The reports, “The 2022 Office of Internet Connectivity and Growth Annual Report” and “The 2022 Federal Broadband Funding Report,” can be found here. According to NTIA, they were developed in accordance with the ACCESS BROADBAND Act, which requires NTIA to submit an annual report to Congress. The reports highlight how government agencies are coordinating to align on policy and implementation of the various high-speed Internet programs. Together these reports include: a description of the activities of NTIA’s Office of Internet Connectivity and Growth; a description of how many households were provided broadband by universal service program or federal broadband support; and a framework to guide future estimates of the economic impact of broadband deployment efforts.

GCI Settles Rural Healthcare Investigations for $42 Million

On May 11, the FCC announced that it has reached a settlement with GCI Communication Corp. to resolve its investigation into the company’s Rural Health Care Program practices, including rate determination and competitive bidding violations. To resolve this matter, GCI agreed to a settlement amount of over $42 million that includes a repayment to the Universal Service Fund (USF) of more than $26 million and a credit of $16 million for withdrawal of applications and various appeals. GCI has also agreed to enhanced compliance measures in connection with its participation in the RHC Program.

Simultaneously, the Department of Justice also reached a settlement with GCI over a parallel investigation for alleged violations of the False Claims Act. GCI has agreed to pay to the United States over $40 million that will be offset by GCI’s payment of over $26 million to the USF.

The FCC’s Fraud Division investigation found that GCI charged certain rural rates that were not in compliance with the rate-setting methods established by FCC rules during funding years 2015-2016. In instances where GCI’s rural rates did not accord with permitted methodologies, GCI did not seek and receive cost-based rate approval from the FCC as required by RHC Program rules. In addition, GCI violated rules governing the competitive bidding process in connection with five contracts signed with health care providers in 2015 and 2016. Lastly, during the FCC’s investigation, GCI disclosed that the urban rate it had charged to certain health care providers was too low and that this resulted in excessive rural rate reimbursement amounts being requested and received by GCI from the USF.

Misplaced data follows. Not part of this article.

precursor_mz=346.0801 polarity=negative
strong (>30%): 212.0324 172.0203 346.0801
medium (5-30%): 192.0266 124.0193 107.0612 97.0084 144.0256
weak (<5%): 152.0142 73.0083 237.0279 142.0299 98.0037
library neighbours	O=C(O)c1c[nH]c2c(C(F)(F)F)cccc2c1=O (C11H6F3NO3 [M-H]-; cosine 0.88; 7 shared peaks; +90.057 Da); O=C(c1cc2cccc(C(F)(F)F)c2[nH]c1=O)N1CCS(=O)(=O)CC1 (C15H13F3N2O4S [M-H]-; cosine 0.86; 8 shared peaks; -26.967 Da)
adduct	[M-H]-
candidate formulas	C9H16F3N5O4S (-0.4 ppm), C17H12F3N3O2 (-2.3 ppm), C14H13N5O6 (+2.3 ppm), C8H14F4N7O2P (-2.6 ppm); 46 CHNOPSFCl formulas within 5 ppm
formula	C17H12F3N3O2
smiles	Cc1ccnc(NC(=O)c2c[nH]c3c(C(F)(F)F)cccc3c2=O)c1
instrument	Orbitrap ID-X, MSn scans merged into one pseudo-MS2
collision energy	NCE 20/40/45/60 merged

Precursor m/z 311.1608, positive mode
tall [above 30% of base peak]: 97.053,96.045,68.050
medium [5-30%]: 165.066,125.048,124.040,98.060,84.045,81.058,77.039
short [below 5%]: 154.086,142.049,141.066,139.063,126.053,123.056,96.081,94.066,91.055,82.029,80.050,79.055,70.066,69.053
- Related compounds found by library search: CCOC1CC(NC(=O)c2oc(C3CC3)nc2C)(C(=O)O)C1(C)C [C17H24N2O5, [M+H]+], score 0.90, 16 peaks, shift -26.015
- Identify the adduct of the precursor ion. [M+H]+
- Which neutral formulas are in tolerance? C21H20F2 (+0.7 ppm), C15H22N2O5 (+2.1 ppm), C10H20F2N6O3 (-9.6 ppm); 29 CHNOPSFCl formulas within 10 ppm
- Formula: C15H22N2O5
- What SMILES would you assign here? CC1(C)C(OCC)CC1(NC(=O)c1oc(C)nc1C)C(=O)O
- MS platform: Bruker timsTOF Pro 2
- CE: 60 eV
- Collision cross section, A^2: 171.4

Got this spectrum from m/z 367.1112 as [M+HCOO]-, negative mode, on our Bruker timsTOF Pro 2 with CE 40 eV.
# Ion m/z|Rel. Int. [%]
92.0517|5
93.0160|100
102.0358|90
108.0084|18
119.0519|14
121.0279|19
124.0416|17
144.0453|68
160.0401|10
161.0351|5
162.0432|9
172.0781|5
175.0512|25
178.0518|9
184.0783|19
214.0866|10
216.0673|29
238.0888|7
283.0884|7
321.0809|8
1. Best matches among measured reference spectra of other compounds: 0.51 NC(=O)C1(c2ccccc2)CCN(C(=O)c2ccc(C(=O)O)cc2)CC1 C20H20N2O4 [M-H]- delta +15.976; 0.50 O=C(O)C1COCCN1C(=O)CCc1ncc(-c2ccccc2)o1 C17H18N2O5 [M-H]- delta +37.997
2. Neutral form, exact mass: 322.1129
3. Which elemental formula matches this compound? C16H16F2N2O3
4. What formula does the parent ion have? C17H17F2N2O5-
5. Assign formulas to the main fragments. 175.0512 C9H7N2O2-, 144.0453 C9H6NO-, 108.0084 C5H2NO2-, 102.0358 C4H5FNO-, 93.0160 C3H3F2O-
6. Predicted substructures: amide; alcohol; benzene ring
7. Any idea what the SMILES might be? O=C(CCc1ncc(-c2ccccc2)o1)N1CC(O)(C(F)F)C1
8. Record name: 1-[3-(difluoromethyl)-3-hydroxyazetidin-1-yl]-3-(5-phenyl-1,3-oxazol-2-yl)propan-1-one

For these violations, in addition to the financial settlement, GCI will develop and implement a compliance plan to include a robust training program, compliance hotline, and reporting and audit requirements, among other provisions.


MAY 31: FCC FORM 395, EMPLOYMENT REPORT. Common carriers, including wireless carriers, with 16 or more full-time employees must file their annual Common Carrier Employment Reports (FCC Form 395) by May 31. This report tracks carrier compliance with rules requiring recruitment of minority employees. Further, the FCC requires all common carriers to report any employment discrimination complaints they received during the past year. That information is also due on May 31. The FCC encourages carriers to complete the discrimination report requirement by filling out Section V of Form 395, rather than submitting a separate report. BloostonLaw attorneys are available to assist.

BloostonLaw Contact: Richard Rubino.